However, matching your expenses to your earnings, and similarly reducing them when my earnings are reduced, reflects fallicious thinking. It means that we have allowed ourselves to become slaves to inevitably fluctuating fortunes – when we should all in fact be doing very well, with just a little planning.
Perhaps the best way to illustrate this point is by a parallel. Consider the popular reaction to the federal government's stimulas package (the 'Rudd bonus' of $900) - people (my housemate included) went out and bought luxury goods such as plasma screen TVs (even though the average household credit-card debt is supposed to be in the thousands). This epitimises the false psychology applied to money – specifically, to differentiate one lot of money from the rest.
It also illustrates the pressure that people are under to spend – and how those who have money that they are not utilising or enjoying are ridiculed and mocked. (This, interestingly enough, reminds me of accounts on the online drug-library Erowid, where users consistently describe their inability to keep a stash for any real length of time.) Like a raver’s pills, money tends to burn a hole in our pocket. We are often so eager to push the limits of our buying power that we are willing to go into debt. In the case of a mortage, the equity for that debt is the very place that we live in; in the case of credit cards, the equity is our reputation (more precisely, our credit rating). It's like we're at a game of poker, and we're putting our good name or our residence on the table. Everybody wants to compete - because if you're not playing, as the saying goes, you can't win.
All glory to the Hypnotoad.
I propose that we should find a standard of living that is sustainable, factoring in the changes of fortune and our mini-retirements (planned or otherwise) and maintain that standard of living regardless of the income we are earning at any one time. To do otherwise is to live from hand to mouth – when some seasons will see our crops be plentiful, and during others, eaten by a swarm of locusts.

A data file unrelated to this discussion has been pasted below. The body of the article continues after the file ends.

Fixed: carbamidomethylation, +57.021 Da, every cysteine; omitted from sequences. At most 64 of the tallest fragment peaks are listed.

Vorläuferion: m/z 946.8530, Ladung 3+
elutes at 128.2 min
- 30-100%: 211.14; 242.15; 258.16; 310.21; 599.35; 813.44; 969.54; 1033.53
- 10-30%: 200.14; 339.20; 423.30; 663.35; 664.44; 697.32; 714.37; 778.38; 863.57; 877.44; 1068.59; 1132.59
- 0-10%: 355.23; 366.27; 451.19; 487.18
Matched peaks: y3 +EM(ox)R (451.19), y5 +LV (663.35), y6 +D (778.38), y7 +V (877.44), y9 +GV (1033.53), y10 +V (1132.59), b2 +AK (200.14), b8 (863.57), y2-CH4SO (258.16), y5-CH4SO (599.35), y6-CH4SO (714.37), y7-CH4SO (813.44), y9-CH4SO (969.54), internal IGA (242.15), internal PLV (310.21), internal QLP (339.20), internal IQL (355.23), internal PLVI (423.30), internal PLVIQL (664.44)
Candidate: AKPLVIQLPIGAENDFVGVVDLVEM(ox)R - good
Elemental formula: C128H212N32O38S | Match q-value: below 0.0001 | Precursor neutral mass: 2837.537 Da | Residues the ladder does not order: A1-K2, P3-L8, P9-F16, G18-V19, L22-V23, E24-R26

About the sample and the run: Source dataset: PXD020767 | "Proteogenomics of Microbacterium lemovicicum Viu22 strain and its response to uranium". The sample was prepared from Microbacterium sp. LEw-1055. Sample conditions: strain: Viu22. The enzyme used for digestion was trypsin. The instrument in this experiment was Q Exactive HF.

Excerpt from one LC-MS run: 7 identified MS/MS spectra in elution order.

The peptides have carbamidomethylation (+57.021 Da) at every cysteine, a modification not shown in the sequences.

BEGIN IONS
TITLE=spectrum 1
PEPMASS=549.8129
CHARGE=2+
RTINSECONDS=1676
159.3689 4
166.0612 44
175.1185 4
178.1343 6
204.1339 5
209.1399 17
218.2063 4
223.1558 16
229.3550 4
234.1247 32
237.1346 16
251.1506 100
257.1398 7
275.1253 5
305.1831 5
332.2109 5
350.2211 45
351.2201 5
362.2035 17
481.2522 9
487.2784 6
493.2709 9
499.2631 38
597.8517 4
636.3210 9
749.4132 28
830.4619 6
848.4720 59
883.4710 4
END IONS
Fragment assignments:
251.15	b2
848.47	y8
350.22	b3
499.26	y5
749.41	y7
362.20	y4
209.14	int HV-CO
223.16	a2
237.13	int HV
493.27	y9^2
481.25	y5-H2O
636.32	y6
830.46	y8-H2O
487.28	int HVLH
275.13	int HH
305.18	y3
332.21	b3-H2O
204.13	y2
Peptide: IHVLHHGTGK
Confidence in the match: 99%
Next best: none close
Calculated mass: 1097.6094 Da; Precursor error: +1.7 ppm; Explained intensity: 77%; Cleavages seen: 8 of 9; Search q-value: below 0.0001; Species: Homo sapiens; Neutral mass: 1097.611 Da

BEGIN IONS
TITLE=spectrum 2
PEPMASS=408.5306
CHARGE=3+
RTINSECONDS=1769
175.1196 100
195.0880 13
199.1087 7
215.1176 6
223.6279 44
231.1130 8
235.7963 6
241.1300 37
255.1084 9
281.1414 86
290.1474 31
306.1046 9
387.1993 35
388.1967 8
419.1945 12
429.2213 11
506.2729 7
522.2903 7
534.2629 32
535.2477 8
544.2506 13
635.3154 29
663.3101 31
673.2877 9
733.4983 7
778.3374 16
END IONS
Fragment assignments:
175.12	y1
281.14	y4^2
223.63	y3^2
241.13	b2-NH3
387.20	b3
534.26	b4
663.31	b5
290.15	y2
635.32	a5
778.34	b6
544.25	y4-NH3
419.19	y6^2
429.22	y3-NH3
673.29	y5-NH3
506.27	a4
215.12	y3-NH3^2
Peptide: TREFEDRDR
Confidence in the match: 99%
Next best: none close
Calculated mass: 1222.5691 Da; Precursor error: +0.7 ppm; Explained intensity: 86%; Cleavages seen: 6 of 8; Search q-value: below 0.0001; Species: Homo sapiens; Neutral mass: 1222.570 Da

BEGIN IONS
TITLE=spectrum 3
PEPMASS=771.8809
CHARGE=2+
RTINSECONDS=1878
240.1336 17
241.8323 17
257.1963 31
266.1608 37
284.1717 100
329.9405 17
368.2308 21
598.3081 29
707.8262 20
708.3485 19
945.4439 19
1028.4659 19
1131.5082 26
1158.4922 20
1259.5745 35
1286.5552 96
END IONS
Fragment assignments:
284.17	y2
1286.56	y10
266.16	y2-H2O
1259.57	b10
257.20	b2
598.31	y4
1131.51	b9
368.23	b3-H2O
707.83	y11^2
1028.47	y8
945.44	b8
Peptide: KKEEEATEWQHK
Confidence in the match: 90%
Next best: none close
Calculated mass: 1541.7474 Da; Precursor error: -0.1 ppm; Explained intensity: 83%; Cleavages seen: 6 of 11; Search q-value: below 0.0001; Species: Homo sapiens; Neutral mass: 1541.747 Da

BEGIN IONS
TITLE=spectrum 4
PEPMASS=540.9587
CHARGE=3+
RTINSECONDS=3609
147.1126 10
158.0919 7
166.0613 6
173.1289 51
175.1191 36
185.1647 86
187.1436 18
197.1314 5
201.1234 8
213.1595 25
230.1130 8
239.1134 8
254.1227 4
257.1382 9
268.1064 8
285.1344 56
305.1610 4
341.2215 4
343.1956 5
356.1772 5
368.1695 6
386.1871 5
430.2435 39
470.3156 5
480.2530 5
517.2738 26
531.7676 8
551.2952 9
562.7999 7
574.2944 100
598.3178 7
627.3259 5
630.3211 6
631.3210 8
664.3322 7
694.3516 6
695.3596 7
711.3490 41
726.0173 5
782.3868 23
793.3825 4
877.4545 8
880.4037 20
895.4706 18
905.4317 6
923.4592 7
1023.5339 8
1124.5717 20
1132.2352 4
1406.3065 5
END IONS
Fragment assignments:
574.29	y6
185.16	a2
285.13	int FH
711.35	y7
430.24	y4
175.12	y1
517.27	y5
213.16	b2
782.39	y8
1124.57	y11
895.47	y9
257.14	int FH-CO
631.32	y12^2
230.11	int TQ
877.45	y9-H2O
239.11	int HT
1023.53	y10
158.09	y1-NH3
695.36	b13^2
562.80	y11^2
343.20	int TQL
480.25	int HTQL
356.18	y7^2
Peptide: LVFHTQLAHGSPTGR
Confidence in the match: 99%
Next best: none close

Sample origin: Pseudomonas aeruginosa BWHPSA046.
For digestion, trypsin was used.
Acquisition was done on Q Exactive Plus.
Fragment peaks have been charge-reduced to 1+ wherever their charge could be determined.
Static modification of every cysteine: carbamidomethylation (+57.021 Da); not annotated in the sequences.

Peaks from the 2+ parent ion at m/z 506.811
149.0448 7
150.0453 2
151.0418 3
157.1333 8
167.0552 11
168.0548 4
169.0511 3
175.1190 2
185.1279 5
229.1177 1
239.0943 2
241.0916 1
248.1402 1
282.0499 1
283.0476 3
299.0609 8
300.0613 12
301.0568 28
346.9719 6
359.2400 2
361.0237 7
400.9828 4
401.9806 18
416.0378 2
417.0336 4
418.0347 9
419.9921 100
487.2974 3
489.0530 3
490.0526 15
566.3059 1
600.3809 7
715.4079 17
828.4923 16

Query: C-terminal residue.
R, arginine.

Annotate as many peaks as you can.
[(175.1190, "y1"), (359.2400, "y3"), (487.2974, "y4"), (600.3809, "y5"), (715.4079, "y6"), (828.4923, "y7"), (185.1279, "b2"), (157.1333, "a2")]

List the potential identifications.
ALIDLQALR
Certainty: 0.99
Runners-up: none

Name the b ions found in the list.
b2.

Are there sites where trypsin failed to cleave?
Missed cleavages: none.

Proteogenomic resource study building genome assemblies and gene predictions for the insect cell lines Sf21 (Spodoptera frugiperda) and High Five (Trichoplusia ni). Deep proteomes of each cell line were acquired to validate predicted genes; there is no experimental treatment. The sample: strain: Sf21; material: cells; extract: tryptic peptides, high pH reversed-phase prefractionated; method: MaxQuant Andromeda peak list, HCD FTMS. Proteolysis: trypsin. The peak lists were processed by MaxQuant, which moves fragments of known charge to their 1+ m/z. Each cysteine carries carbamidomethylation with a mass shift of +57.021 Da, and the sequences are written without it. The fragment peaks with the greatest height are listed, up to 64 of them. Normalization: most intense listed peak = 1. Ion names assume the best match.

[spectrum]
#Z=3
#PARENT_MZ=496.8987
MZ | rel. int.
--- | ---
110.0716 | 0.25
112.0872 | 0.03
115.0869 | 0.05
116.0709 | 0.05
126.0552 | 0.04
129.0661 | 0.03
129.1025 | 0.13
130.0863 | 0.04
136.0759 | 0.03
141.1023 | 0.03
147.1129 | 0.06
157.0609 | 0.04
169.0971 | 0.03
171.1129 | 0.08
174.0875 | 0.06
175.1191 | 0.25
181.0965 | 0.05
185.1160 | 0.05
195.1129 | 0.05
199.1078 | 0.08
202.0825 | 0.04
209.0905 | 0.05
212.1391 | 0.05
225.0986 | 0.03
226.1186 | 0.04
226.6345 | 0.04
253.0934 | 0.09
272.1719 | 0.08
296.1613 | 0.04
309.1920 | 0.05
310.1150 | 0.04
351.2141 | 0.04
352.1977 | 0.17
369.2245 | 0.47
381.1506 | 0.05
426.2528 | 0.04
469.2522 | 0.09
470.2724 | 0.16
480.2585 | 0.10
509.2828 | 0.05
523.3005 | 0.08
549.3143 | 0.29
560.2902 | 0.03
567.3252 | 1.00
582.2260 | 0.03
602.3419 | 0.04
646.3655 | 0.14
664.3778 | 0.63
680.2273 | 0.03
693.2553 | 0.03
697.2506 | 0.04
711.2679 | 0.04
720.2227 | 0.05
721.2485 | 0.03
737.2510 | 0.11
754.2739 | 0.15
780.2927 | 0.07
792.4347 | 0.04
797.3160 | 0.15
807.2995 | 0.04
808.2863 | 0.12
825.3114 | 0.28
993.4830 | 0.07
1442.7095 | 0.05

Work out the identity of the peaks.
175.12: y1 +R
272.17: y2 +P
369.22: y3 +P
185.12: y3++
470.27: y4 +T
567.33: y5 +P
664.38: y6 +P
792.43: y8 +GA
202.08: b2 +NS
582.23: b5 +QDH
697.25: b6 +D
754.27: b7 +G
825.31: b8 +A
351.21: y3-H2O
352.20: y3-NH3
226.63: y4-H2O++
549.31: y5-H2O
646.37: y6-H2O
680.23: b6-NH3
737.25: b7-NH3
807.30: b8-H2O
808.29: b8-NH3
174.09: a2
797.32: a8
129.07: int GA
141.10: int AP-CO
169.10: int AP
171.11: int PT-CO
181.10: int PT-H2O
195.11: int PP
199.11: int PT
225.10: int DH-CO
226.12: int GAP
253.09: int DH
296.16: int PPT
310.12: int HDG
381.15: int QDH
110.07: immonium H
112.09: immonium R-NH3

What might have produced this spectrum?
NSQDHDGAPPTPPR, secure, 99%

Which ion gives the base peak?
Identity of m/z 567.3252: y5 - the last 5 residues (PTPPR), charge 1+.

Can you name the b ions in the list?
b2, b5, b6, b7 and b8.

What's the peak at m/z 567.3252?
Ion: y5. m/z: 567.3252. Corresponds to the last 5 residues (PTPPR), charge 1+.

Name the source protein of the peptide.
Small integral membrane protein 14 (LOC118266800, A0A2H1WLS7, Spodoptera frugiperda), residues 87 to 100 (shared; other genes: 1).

Thinking ‘big picture’ makes this mentality more palatable. Know that you’ll probably earn more money in the future, and similarly know that you could probably get a job whenever you wanted to. When you think that way, you’ll have fewer qualms about drawing from your savings. Imagine your earnings are going into a wealth repository – your bank account – which is a great pool of monies, where it’s impossible to identify the origin of any one specific dollar. You then pay for living expenses from an account. This might happen to be the same one that your money is going into, or could be separate. It also helps though, if you do not spend as much as you could while employed – this way, you’re effectively budgeting for your stretches of voluntary unemployment. This way, you can actually ‘afford’ to keep things constant. Being comfortable unemployment is the way to reward yourself for being relatively skimp while employed: you get to enjoy your time off - without being too money conscious.
Any contract worker has to cultivate the above mentality in order to remain sane - especially during their down-time. However, it can be applied just as easily, and with as much relevance, to those undertaking more conventional employment – such as those going from one ‘permanent’ job to the next with breaks in between.
What are your thoughts?